Atrial fibrillation is the most common form of cardiac arrhythmia or cardiac arrhythmia. A cardiac arrhythmia can cause the heart to beat irregularly, too fast or too slow.
1. How it is caused
Atrial fibrillation is an arrhythmia caused by the heart’s upper chambers (atria) beating too fast and irregularly and out of sync with the two lower chambers (ventricles).
2. Electrical problem
Doctors sometimes describe heart problems as either “hydraulic problems” or “electrical problems.” Atrial fibrillation is an electrical problem. With each heartbeat, an electrical signal is transmitted from the top of the heart down. As the signal propagates, it causes the heart to contract and pump blood. In atrial fibrillation, random electrical signals disrupt the heart’s normal blood pumping pattern.
3. Signs and symptoms of atrial fibrillation
Signs of atrial fibrillation include an irregular and fast heartbeat, feeling like your heart is pounding, dizziness, sweating and chest pain or pressure, shortness of breath or anxiety, fatigue when exercising, and fainting. Some people do not experience any symptoms of atrial fibrillation.
4. Who Gets Atrial Fibrillation?
The risk of atrial fibrillation increases with age. The median age for men to develop atrial fibrillation is 66 years. For women it is about 74 years.
5. The dangers of atrial fibrillation
The two most important risks associated with atrial fibrillation are stroke and heart failure. Atrial fibrillation increases the risk of ischemic stroke fivefold. In fact, atrial fibrillation is known to be the cause of 15-20% of ischemic strokes. Measures to reduce the risk of stroke are one of the primary goals of treatment.
6. The goals of treatment
The goals of treating atrial fibrillation include reducing the risk of stroke by preventing blood clots from forming, slowing the heart rate, and restoring a normal rhythm. If there are underlying conditions that contribute to atrial fibrillation, treating those problems is also part of treatment.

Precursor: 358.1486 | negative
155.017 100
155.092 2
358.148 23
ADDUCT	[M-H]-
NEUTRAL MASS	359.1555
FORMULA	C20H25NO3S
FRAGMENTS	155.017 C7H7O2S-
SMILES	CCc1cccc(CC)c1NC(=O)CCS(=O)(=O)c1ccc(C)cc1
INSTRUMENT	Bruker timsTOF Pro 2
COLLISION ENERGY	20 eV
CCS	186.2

7. Anti-atrial fibrillation drugs
Various types of drugs are commonly used to treat atrial fibrillation. Anticoagulants are used to prevent blood clots from forming, thereby reducing the risk of stroke. Medications such as beta blockers and calcium channel blockers may be prescribed to restore a normal heart rhythm. However, other medications can be taken to bring the heart back to a normal rhythm. Different medications work better for some people than others. Your doctor will work with you to find the best combination of treatments.
8. Methods of treating atrial fibrillation
If medication isn’t enough to get the heart back into rhythm, there are a variety of procedures you can try. In retroversion, low-energy shocks administered to your heart can induce a normal rhythm. You sleep temporarily before receiving the shocks, and the shocks are not painful. An ablation catheter can also be used to restore a normal heart rhythm.
9. Safe living with atrial fibrillation
To live safely with atrial fibrillation and reduce your risk of stroke, you should exercise regularly. If you are tired, start slowly and gradually increase the intensity of the exercise. Eat heart healthy. Diet and exercise help you maintain your weight, which benefits your overall heart health. Avoid excessive amounts of alcohol and caffeine as these can cause atrial fibrillation. Treat high blood pressure and cholesterol. If you are a smoker, quit the habit.
10. Be an active patient
Continuous medical care is important for people with atrial fibrillation. Don’t miss an appointment. Keep a list of all medications you take and bring it with you to all doctor visits. Follow your doctor’s instructions for taking all of your medications. If you are taking anticoagulants, you should monitor your blood regularly. Finally, talk to your doctor about your diet. Certain foods can interfere with the effectiveness of anticoagulant medications.